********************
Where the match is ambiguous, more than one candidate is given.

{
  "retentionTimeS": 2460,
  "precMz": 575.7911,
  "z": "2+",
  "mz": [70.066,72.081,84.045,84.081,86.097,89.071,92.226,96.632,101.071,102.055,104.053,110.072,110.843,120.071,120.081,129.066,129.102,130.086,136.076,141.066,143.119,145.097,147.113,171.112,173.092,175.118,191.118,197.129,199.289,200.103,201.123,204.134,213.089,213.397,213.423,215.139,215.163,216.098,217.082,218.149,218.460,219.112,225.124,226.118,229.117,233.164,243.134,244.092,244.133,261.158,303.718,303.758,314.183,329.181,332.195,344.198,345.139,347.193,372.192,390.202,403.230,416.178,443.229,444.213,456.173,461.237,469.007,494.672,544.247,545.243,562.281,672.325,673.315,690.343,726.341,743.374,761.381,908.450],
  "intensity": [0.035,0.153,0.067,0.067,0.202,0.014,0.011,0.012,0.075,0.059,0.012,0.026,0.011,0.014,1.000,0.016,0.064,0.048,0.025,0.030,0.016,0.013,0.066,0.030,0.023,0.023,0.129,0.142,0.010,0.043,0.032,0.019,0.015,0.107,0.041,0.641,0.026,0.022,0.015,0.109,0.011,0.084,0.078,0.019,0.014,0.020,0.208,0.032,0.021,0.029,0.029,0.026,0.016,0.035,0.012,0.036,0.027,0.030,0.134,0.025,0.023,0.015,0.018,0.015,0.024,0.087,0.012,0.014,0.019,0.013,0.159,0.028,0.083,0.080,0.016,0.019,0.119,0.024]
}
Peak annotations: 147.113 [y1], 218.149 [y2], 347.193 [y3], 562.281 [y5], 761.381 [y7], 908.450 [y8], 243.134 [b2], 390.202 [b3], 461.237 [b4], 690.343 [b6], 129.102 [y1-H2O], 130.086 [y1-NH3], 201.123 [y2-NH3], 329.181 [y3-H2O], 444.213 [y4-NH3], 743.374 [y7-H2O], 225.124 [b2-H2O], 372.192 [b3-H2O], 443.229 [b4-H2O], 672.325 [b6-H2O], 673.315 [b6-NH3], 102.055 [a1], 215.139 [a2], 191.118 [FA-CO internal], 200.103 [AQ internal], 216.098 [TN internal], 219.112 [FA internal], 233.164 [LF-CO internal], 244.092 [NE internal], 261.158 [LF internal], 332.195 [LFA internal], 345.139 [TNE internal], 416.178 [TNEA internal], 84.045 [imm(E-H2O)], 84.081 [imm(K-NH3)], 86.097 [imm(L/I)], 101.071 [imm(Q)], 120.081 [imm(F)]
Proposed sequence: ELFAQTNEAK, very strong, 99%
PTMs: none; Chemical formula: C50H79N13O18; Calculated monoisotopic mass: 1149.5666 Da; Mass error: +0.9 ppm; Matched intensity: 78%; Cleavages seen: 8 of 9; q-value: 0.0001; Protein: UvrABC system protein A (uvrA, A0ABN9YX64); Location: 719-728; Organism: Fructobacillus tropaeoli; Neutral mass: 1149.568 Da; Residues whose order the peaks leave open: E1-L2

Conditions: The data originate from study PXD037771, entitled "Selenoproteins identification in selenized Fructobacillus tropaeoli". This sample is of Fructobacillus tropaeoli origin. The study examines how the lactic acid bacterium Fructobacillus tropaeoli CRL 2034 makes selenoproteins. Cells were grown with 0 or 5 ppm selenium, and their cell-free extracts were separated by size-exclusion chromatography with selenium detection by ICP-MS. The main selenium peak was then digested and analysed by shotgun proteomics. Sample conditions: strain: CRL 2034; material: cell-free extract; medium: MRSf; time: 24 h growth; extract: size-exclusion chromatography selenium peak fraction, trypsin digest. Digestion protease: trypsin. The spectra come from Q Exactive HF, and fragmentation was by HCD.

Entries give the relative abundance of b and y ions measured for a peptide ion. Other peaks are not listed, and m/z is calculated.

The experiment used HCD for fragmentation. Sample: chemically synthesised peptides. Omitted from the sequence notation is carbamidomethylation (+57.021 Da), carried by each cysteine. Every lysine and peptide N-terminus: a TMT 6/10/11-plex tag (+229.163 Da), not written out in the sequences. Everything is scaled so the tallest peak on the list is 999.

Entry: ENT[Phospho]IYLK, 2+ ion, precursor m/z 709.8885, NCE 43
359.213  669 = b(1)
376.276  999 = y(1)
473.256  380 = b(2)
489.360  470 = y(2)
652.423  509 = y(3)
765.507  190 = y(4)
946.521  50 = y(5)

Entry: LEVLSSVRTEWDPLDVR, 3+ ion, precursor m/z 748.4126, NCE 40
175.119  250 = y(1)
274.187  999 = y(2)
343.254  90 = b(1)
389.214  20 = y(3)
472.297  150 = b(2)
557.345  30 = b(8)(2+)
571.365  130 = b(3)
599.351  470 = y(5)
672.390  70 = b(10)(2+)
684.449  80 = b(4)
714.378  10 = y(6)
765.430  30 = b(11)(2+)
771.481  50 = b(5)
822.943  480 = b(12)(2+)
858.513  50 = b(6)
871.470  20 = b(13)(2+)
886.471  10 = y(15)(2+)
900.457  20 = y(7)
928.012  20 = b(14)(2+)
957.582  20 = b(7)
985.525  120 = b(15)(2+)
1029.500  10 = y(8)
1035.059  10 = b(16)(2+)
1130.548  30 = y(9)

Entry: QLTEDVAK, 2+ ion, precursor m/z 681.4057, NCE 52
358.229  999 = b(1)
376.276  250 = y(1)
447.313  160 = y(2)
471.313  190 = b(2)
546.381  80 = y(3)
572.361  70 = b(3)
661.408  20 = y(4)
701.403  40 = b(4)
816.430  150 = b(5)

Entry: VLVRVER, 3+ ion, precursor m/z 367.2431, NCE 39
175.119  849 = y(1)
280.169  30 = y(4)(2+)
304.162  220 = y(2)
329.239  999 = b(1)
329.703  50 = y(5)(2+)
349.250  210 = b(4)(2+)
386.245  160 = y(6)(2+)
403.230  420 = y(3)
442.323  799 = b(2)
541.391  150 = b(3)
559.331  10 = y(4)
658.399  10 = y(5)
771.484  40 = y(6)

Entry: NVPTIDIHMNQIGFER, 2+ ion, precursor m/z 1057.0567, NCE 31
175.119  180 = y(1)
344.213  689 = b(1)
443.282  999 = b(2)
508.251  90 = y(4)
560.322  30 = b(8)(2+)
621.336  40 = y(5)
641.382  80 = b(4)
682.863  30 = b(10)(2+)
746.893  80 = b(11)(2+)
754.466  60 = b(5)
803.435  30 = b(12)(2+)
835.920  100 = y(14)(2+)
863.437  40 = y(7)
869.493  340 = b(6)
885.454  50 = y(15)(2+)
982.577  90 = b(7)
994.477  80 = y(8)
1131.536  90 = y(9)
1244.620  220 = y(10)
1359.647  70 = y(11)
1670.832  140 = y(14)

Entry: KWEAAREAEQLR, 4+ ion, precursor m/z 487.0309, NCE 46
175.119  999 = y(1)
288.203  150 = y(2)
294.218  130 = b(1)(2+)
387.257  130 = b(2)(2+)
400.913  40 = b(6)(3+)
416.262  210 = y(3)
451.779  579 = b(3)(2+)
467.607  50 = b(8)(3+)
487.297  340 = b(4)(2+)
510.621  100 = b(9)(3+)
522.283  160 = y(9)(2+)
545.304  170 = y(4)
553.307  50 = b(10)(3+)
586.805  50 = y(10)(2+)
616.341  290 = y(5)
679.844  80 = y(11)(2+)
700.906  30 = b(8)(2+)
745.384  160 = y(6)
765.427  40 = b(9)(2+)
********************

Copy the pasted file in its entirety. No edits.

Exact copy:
Where the match is ambiguous, more than one candidate is given.

{
  "retentionTimeS": 2460,
  "precMz": 575.7911,
  "z": "2+",
  "mz": [70.066,72.081,84.045,84.081,86.097,89.071,92.226,96.632,101.071,102.055,104.053,110.072,110.843,120.071,120.081,129.066,129.102,130.086,136.076,141.066,143.119,145.097,147.113,171.112,173.092,175.118,191.118,197.129,199.289,200.103,201.123,204.134,213.089,213.397,213.423,215.139,215.163,216.098,217.082,218.149,218.460,219.112,225.124,226.118,229.117,233.164,243.134,244.092,244.133,261.158,303.718,303.758,314.183,329.181,332.195,344.198,345.139,347.193,372.192,390.202,403.230,416.178,443.229,444.213,456.173,461.237,469.007,494.672,544.247,545.243,562.281,672.325,673.315,690.343,726.341,743.374,761.381,908.450],
  "intensity": [0.035,0.153,0.067,0.067,0.202,0.014,0.011,0.012,0.075,0.059,0.012,0.026,0.011,0.014,1.000,0.016,0.064,0.048,0.025,0.030,0.016,0.013,0.066,0.030,0.023,0.023,0.129,0.142,0.010,0.043,0.032,0.019,0.015,0.107,0.041,0.641,0.026,0.022,0.015,0.109,0.011,0.084,0.078,0.019,0.014,0.020,0.208,0.032,0.021,0.029,0.029,0.026,0.016,0.035,0.012,0.036,0.027,0.030,0.134,0.025,0.023,0.015,0.018,0.015,0.024,0.087,0.012,0.014,0.019,0.013,0.159,0.028,0.083,0.080,0.016,0.019,0.119,0.024]
}
Peak annotations: 147.113 [y1], 218.149 [y2], 347.193 [y3], 562.281 [y5], 761.381 [y7], 908.450 [y8], 243.134 [b2], 390.202 [b3], 461.237 [b4], 690.343 [b6], 129.102 [y1-H2O], 130.086 [y1-NH3], 201.123 [y2-NH3], 329.181 [y3-H2O], 444.213 [y4-NH3], 743.374 [y7-H2O], 225.124 [b2-H2O], 372.192 [b3-H2O], 443.229 [b4-H2O], 672.325 [b6-H2O], 673.315 [b6-NH3], 102.055 [a1], 215.139 [a2], 191.118 [FA-CO internal], 200.103 [AQ internal], 216.098 [TN internal], 219.112 [FA internal], 233.164 [LF-CO internal], 244.092 [NE internal], 261.158 [LF internal], 332.195 [LFA internal], 345.139 [TNE internal], 416.178 [TNEA internal], 84.045 [imm(E-H2O)], 84.081 [imm(K-NH3)], 86.097 [imm(L/I)], 101.071 [imm(Q)], 120.081 [imm(F)]
Proposed sequence: ELFAQTNEAK, very strong, 99%
PTMs: none; Chemical formula: C50H79N13O18; Calculated monoisotopic mass: 1149.5666 Da; Mass error: +0.9 ppm; Matched intensity: 78%; Cleavages seen: 8 of 9; q-value: 0.0001; Protein: UvrABC system protein A (uvrA, A0ABN9YX64); Location: 719-728; Organism: Fructobacillus tropaeoli; Neutral mass: 1149.568 Da; Residues whose order the peaks leave open: E1-L2

Conditions: The data originate from study PXD037771, entitled "Selenoproteins identification in selenized Fructobacillus tropaeoli". This sample is of Fructobacillus tropaeoli origin. The study examines how the lactic acid bacterium Fructobacillus tropaeoli CRL 2034 makes selenoproteins. Cells were grown with 0 or 5 ppm selenium, and their cell-free extracts were separated by size-exclusion chromatography with selenium detection by ICP-MS. The main selenium peak was then digested and analysed by shotgun proteomics. Sample conditions: strain: CRL 2034; material: cell-free extract; medium: MRSf; time: 24 h growth; extract: size-exclusion chromatography selenium peak fraction, trypsin digest. Digestion protease: trypsin. The spectra come from Q Exactive HF, and fragmentation was by HCD.

Entries give the relative abundance of b and y ions measured for a peptide ion. Other peaks are not listed, and m/z is calculated.

The experiment used HCD for fragmentation. Sample: chemically synthesised peptides. Omitted from the sequence notation is carbamidomethylation (+57.021 Da), carried by each cysteine. Every lysine and peptide N-terminus: a TMT 6/10/11-plex tag (+229.163 Da), not written out in the sequences. Everything is scaled so the tallest peak on the list is 999.

Entry: ENT[Phospho]IYLK, 2+ ion, precursor m/z 709.8885, NCE 43
359.213  669 = b(1)
376.276  999 = y(1)
473.256  380 = b(2)
489.360  470 = y(2)
652.423  509 = y(3)
765.507  190 = y(4)
946.521  50 = y(5)

Entry: LEVLSSVRTEWDPLDVR, 3+ ion, precursor m/z 748.4126, NCE 40
175.119  250 = y(1)
274.187  999 = y(2)
343.254  90 = b(1)
389.214  20 = y(3)
472.297  150 = b(2)
557.345  30 = b(8)(2+)
571.365  130 = b(3)
599.351  470 = y(5)
672.390  70 = b(10)(2+)
684.449  80 = b(4)
714.378  10 = y(6)
765.430  30 = b(11)(2+)
771.481  50 = b(5)
822.943  480 = b(12)(2+)
858.513  50 = b(6)
871.470  20 = b(13)(2+)
886.471  10 = y(15)(2+)
900.457  20 = y(7)
928.012  20 = b(14)(2+)
957.582  20 = b(7)
985.525  120 = b(15)(2+)
1029.500  10 = y(8)
1035.059  10 = b(16)(2+)
1130.548  30 = y(9)

Entry: QLTEDVAK, 2+ ion, precursor m/z 681.4057, NCE 52
358.229  999 = b(1)
376.276  250 = y(1)
447.313  160 = y(2)
471.313  190 = b(2)
546.381  80 = y(3)
572.361  70 = b(3)
661.408  20 = y(4)
701.403  40 = b(4)
816.430  150 = b(5)

Entry: VLVRVER, 3+ ion, precursor m/z 367.2431, NCE 39
175.119  849 = y(1)
280.169  30 = y(4)(2+)
304.162  220 = y(2)
329.239  999 = b(1)
329.703  50 = y(5)(2+)
349.250  210 = b(4)(2+)
386.245  160 = y(6)(2+)
403.230  420 = y(3)
442.323  799 = b(2)
541.391  150 = b(3)
559.331  10 = y(4)
658.399  10 = y(5)
771.484  40 = y(6)

Entry: NVPTIDIHMNQIGFER, 2+ ion, precursor m/z 1057.0567, NCE 31
175.119  180 = y(1)
344.213  689 = b(1)
443.282  999 = b(2)
508.251  90 = y(4)
560.322  30 = b(8)(2+)
621.336  40 = y(5)
641.382  80 = b(4)
682.863  30 = b(10)(2+)
746.893  80 = b(11)(2+)
754.466  60 = b(5)
803.435  30 = b(12)(2+)
835.920  100 = y(14)(2+)
863.437  40 = y(7)
869.493  340 = b(6)
885.454  50 = y(15)(2+)
982.577  90 = b(7)
994.477  80 = y(8)
1131.536  90 = y(9)
1244.620  220 = y(10)
1359.647  70 = y(11)
1670.832  140 = y(14)

Entry: KWEAAREAEQLR, 4+ ion, precursor m/z 487.0309, NCE 46
175.119  999 = y(1)
288.203  150 = y(2)
294.218  130 = b(1)(2+)
387.257  130 = b(2)(2+)
400.913  40 = b(6)(3+)
416.262  210 = y(3)
451.779  579 = b(3)(2+)
467.607  50 = b(8)(3+)
487.297  340 = b(4)(2+)
510.621  100 = b(9)(3+)
522.283  160 = y(9)(2+)
545.304  170 = y(4)
553.307  50 = b(10)(3+)
586.805  50 = y(10)(2+)
616.341  290 = y(5)
679.844  80 = y(11)(2+)
700.906  30 = b(8)(2+)
745.384  160 = y(6)
765.427  40 = b(9)(2+)